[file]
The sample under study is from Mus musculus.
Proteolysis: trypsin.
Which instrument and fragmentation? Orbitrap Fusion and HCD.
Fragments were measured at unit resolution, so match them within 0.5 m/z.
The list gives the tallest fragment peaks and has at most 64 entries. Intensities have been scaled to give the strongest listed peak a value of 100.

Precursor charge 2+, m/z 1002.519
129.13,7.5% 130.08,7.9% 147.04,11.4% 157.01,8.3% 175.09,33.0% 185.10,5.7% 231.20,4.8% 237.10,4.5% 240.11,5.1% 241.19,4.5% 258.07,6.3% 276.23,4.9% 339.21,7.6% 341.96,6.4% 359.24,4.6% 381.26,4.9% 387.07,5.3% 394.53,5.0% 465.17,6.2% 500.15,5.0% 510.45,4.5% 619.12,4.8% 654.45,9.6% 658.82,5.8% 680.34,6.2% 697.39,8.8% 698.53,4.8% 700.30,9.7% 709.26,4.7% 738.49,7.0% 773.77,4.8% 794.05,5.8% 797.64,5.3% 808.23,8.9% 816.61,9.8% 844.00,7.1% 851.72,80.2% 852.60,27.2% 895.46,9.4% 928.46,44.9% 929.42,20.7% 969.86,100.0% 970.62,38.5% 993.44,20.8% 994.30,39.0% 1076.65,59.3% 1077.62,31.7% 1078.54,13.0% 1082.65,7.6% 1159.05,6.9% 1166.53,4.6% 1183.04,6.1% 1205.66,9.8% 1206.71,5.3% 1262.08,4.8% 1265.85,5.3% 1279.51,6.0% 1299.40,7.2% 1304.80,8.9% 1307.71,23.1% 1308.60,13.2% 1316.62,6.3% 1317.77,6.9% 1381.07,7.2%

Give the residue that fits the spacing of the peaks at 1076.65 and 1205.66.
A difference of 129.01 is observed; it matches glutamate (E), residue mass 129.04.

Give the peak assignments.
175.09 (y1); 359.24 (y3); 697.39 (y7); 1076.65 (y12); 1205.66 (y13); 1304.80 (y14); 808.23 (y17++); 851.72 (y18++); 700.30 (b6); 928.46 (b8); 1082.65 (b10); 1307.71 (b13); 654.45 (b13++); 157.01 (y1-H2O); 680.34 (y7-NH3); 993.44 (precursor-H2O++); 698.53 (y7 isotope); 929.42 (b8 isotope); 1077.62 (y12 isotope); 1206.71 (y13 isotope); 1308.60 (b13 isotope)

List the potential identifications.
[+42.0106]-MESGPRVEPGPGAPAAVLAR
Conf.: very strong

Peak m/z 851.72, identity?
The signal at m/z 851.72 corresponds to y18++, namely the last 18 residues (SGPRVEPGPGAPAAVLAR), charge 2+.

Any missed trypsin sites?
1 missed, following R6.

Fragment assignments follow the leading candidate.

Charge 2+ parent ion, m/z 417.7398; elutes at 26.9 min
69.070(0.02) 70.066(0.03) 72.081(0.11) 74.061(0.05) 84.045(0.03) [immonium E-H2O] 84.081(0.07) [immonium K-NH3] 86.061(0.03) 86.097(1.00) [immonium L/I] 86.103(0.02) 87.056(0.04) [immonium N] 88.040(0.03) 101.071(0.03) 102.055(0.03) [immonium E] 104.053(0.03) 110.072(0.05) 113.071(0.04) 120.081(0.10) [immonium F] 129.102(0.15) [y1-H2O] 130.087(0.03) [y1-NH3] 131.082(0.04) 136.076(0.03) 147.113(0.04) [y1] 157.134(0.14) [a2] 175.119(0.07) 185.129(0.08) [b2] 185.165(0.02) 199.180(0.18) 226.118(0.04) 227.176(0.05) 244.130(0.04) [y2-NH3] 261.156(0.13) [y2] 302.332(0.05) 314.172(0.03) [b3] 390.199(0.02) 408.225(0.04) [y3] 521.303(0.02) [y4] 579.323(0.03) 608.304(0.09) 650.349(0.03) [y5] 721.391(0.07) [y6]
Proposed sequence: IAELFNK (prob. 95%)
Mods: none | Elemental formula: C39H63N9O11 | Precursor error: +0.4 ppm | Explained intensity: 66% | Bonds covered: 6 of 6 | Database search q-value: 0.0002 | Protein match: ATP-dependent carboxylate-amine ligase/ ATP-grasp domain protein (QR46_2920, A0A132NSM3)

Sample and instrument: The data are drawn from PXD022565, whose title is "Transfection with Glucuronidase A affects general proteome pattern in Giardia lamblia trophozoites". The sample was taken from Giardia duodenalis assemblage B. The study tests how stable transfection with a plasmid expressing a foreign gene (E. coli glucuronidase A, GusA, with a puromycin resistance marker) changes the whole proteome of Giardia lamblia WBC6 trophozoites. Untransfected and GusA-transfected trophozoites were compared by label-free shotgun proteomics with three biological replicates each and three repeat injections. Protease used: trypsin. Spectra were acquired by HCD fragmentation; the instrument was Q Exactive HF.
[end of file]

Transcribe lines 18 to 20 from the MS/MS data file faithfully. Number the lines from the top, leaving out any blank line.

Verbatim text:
1 missed, following R6.

Fragment assignments follow the leading candidate.

Charge 2+ parent ion, m/z 417.7398; elutes at 26.9 min